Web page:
When the U.S. stock market crashed in 1929, artists all over the country would feel the devastating effect of unemployment, however, Still was lucky enough to be attending college at the time and continue his education regardless of the social upheavals. Despite his apparent security, Still’s work from this time reflects the social and working conditions encountered in this era and depicts human subjects becoming one with the tools they work with. Having been attending college he was now more in touch with the art world than he was during his earliest years, resulting in some striking similarities to other art movements at the time. For example, looking at the work PH-414, a work created in 1934/35, there are clear ties to Grant Wood’s iconic American Regionalist 1930 painting, American Gothic. Both works incorporate figures looking directly out to the viewer in a frontal and centralized composition, however Wood’s work emphasizes similar forms in the people and the tools they are holding (the pitchfork for example is echoed in the stitching of the farmer’s overalls) to emphasize the region while Still instead chose to emphasize the psychological aspects of his figures by painting them with exaggerated features. For Still, painting was not a way to reproduce the world around him (in short, the European tradition), rather he would paint to emphasize the emotional feelings regarding his subject. As a result in his many paintings depicting farm workers he cast them as elongated, emaciated figures, worked tirelessly until their faces have grown long and their bodies have begun to show bones peeking through thin flesh. These works would reflect the psychological conditions encountered by many during the Great Depression.  Still’s initial fascination with an emotional depiction of human forms was to be his first foray into abstraction with his series of works depicting the workers becoming one with the tools they use. Two works from this era seem particularly telling in how Still began conceiving his ideas in a more abstract way. In PH-343 (1937) a diptych composition juxtaposes man, a soft conglomerate of flesh and bone shapes against machine, a dense linear composition of elements taken from farming tools. While initially separate, these two subjects would then combine in PH-753 (1938), in which the organic bone-like shapes become part of the linear conjunction of lines in a vertical composition. This last aspect of verticality had already manifested itself in Still’s work from the 20’s and again in the 30’s when his figures became looming towers in defiance to predominately horizontal features. It was around this time that Clyfford Still began to develop his style-defining exploration of the relationship between life and verticality, death and horizontality.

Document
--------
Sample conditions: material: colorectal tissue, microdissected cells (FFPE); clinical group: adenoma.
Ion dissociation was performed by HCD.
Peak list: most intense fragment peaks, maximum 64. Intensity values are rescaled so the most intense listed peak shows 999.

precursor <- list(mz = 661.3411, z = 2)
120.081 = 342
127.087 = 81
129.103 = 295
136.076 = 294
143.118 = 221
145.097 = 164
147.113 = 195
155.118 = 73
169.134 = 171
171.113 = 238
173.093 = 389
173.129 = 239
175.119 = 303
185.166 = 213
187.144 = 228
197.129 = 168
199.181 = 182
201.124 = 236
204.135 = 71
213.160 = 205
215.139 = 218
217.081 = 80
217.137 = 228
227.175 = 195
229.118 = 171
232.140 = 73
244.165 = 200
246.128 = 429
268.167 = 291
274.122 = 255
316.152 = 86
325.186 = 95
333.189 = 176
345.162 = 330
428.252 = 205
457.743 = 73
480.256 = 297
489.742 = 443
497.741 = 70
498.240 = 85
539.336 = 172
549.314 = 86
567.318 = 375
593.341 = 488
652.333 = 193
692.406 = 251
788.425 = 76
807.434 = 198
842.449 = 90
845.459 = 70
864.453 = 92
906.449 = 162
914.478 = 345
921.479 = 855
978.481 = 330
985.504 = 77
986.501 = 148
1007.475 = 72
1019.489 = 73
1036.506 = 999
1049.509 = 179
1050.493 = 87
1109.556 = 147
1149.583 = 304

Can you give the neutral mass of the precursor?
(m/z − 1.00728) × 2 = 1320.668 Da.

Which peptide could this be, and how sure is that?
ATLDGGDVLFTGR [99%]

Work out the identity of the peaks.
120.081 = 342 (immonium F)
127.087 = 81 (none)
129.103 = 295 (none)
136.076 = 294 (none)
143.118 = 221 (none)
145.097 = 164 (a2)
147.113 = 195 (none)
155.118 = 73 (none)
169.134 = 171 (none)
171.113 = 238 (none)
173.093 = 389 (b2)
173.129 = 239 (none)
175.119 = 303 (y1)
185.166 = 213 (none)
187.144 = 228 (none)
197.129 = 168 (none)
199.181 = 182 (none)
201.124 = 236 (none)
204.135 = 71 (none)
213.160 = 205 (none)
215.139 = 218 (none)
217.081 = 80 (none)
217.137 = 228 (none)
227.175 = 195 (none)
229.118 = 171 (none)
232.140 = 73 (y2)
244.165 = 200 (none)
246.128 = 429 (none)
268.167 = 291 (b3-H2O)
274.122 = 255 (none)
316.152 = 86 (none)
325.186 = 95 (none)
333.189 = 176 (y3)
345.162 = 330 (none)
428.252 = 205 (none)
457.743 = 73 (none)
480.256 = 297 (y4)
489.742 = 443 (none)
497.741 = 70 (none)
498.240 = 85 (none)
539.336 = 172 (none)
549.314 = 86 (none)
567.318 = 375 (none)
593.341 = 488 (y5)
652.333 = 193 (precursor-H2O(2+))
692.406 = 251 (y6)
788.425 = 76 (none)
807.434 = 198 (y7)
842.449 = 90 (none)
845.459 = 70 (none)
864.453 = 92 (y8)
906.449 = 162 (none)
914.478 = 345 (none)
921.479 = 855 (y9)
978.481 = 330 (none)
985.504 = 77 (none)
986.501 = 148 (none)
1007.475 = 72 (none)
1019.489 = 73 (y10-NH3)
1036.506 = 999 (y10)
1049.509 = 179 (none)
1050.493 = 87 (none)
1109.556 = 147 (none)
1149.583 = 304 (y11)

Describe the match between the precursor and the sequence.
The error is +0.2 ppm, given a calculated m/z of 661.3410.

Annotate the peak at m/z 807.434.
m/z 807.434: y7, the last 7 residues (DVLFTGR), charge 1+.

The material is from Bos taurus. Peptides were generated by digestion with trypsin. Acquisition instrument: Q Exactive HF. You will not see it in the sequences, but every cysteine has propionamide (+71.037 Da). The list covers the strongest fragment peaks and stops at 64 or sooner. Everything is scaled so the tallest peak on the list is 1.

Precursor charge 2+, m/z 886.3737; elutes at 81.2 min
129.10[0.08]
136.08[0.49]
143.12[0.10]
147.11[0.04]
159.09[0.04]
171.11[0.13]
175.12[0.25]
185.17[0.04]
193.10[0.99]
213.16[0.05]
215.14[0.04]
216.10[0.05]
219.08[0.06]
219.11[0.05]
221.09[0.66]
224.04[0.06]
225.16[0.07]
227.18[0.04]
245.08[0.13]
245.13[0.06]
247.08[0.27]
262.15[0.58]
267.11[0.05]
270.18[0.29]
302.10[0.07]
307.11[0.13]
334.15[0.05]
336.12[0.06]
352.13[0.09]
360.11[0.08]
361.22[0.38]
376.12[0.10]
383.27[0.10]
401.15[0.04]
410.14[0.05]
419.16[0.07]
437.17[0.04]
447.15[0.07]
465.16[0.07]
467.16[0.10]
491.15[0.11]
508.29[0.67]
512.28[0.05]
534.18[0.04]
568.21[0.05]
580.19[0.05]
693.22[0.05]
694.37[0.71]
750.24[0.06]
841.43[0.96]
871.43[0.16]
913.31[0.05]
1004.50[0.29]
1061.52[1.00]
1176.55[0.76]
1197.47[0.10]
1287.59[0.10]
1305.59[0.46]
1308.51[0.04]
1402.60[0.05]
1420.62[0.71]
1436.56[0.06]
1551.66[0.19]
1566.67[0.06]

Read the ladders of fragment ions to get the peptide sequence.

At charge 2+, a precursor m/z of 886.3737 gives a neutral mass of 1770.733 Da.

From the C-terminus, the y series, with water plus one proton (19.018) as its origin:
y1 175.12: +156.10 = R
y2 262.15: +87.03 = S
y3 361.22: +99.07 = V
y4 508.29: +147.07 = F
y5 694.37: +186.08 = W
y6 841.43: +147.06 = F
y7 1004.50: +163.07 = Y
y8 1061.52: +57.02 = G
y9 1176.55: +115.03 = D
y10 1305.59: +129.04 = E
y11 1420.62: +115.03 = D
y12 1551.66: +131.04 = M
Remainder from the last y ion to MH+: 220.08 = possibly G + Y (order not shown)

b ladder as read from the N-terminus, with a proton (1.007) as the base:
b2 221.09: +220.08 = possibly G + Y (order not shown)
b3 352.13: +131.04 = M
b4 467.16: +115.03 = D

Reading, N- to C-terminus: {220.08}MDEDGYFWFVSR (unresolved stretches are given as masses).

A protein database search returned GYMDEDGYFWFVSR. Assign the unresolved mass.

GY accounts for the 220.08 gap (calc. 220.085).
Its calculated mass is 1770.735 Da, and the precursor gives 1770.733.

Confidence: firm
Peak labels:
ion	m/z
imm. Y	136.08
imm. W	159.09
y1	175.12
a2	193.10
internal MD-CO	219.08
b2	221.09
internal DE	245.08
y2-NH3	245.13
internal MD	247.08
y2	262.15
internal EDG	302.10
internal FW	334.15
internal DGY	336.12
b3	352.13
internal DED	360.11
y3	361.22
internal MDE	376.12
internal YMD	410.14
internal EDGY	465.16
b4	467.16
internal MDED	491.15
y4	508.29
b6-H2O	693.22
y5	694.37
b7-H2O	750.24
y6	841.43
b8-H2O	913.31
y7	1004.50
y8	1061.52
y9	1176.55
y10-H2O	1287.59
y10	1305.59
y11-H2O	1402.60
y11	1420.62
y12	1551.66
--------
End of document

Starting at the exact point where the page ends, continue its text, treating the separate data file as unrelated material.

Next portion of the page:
As Still grew older, his work followed suit. His recognizable human forms began to morph into more totemic symbols, reminiscent of bones and other ritualistic forms. It is clear that Still has begun to work with an aspect that has been present since his earliest work, the vertical. Despite a darkening of his color pallet, Still’s work from the 40’s still retains sculpted swaths of bright color, thrown on with his signature pallet knife and his subject matter has simply taken another form. In one such work, PH-751, painted in 1944, Still has completely abstracted his totemic forms, reminiscent of his earlier work with machines and the figure, into a sense of architectural space rising into the sky. Also reflected in this painting is Still’s development towards irregular swaths of color, seen towards the center of this work in the rising, jagged edged plumes of color. At this point in his life, Clyfford Still had begun to achieve great things as an artist, taking the art world by storm with his earliest colorfield paintings, exhibited at Peggy Guggenheim’s Art of This Century Gallery in 1946. These works, right on the cusp of Still’s true breakthrough would inspire the first generation of abstract expressionists such as Barnett Newman and Robert Motherwell. However, Still was growing increasingly dissatisfied with the art world and its critics, despite his apparent popularity.